Panel Paper: Supporting Immigrant Families' Access to Prekindergarten

Friday, November 7, 2014 : 10:15 AM
Enchantment Ballroom A (Hyatt)

*Names in bold indicate Presenter

Julia Gelatt1, Gina Adams2 and Sandra Huerta2, (1)Urban Institute, (2)The Urban Institute
Several jurisdictions across the United States are currently working to expand their public prekindergarten programs. Children of immigrants, who make up nearly a quarter of all children in the United States, and English Language Learners (ELLs) have disproportionately low rates of enrollment in early childhood education, including state prekindergarten programs.  Prior work has identified a number of barriers that immigrant families face in accessing early childhood education, but there is little information available to help state and local program directors overcome these barriers. Some localities with decades of experience serving immigrant families have built up expertise in designing outreach and enrollment assistance strategies to overcome these barriers and include immigrant families in prekindergarten programs, but many providers and policymakers in new immigrant destinations still struggle to locate immigrant families in their communities, encourage interest in available prekindergarten, and assist families in enrolling in the program.

Questions and Methods. In this project we ask: What promising practices do providers in new immigrant destinations currently use to increase children of immigrants’ enrollment in prekindergarten programs, and what promising practices could be adopted from traditional immigrant destinations? To answer this question, we conducted 40 phone interviews with local prekindergarten program directors, outreach specialists, English as a Second Language (ESL) specialists, state prekindergarten directors, directors of other early childhood education programs such as Head Start, and national early childhood education specialists. We focused our data collection on states such as Oklahoma and Georgia that have large prekindergarten programs; traditional immigrant destinations such as California, New York, Florida, and Texas; and new immigrant destinations such as North Carolina, Tennessee, and Nevada.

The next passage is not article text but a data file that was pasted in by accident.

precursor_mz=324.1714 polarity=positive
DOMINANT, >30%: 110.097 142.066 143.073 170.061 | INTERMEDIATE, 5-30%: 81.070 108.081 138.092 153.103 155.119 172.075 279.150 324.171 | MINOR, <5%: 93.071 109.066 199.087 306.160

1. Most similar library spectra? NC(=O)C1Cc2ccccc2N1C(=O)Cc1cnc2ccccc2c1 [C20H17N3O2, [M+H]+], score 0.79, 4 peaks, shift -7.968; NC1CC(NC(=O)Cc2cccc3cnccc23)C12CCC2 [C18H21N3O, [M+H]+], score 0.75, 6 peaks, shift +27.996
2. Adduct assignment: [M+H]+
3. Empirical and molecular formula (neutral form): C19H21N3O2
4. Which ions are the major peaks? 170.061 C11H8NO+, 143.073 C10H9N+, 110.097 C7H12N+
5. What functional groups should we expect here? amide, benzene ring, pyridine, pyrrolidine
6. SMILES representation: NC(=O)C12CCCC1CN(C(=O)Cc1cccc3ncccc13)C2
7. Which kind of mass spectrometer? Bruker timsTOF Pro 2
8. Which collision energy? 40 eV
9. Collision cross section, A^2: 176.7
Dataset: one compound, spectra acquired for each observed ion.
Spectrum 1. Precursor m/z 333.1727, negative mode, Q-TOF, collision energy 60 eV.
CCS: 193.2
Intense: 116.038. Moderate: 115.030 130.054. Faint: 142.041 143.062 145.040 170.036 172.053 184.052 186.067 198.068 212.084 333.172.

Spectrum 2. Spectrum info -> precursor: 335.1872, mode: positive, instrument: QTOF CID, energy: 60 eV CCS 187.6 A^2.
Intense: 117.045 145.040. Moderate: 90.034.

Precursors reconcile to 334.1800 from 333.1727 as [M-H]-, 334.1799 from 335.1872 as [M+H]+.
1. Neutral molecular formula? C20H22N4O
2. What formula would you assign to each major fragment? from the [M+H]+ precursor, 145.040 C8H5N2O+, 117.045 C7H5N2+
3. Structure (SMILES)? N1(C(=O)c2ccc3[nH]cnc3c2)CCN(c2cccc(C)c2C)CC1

Results. Our findings focus on inclusion strategies along three dimensions: outreach, enrollment assistance, and building relationships with parents. First, we uncovered a number of innovative and interesting outreach strategies from strategies for identifying immigrants in the community, conducting in-person outreach, and conducting targeted media outreach. Second, we highlight strategies programs can use to help families overcome documentation, language, and other enrollment barriers. Third, we identify strategies for building immigrant-friendly programs and fostering relationships between prekindergarten programs and immigrant parents, including cultural competence, translation and interpretation, targeted parent engagement, building relationships with trusted community organizations, and overcoming logistical barriers. For each strategy, we highlight methods that prekindergarten programs have used to locate funding and staffing for the efforts. We further identify policies and expectations that local and state program directors can put in place to facilitate intentional, effective strategies for designing immigrant-friendly programs and increasing immigrant inclusion in prekindergarten.